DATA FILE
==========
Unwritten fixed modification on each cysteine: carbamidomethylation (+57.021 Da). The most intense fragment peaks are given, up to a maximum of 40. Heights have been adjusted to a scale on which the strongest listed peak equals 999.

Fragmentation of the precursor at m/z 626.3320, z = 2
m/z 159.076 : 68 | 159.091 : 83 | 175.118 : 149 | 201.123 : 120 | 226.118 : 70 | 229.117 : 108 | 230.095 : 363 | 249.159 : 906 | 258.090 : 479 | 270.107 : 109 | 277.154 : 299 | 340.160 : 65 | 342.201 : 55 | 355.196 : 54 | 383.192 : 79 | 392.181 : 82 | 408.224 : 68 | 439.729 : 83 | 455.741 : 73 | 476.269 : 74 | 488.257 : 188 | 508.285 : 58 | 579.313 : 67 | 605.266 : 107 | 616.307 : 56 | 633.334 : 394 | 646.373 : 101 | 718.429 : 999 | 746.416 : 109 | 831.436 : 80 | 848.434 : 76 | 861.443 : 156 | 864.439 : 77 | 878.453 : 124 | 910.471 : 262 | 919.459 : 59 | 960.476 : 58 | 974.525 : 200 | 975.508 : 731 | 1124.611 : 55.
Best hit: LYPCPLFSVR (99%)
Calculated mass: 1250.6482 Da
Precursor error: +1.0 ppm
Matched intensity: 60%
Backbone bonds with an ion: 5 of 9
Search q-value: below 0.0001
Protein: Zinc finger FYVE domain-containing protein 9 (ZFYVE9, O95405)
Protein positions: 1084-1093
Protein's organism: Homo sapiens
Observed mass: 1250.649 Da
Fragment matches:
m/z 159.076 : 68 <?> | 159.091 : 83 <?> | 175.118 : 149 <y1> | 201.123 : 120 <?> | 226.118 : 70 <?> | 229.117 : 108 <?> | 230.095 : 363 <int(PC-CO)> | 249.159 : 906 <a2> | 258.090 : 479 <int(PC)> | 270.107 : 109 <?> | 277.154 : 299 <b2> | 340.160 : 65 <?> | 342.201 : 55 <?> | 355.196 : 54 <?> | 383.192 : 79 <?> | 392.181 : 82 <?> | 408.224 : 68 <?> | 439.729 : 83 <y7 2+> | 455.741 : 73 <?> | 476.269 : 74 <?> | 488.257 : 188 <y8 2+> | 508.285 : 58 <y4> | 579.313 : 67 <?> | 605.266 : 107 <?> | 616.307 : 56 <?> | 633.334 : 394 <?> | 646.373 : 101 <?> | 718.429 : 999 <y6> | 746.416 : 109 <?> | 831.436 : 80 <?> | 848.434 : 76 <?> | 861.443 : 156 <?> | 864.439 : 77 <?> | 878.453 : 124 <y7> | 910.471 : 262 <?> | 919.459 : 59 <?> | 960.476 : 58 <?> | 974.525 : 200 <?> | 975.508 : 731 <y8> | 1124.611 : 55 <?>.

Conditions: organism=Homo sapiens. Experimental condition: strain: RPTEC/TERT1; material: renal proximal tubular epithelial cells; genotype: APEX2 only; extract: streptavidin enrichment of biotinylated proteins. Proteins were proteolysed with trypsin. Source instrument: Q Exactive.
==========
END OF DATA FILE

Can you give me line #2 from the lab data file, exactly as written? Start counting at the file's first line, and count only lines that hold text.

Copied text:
Fragmentation of the precursor at m/z 626.3320, z = 2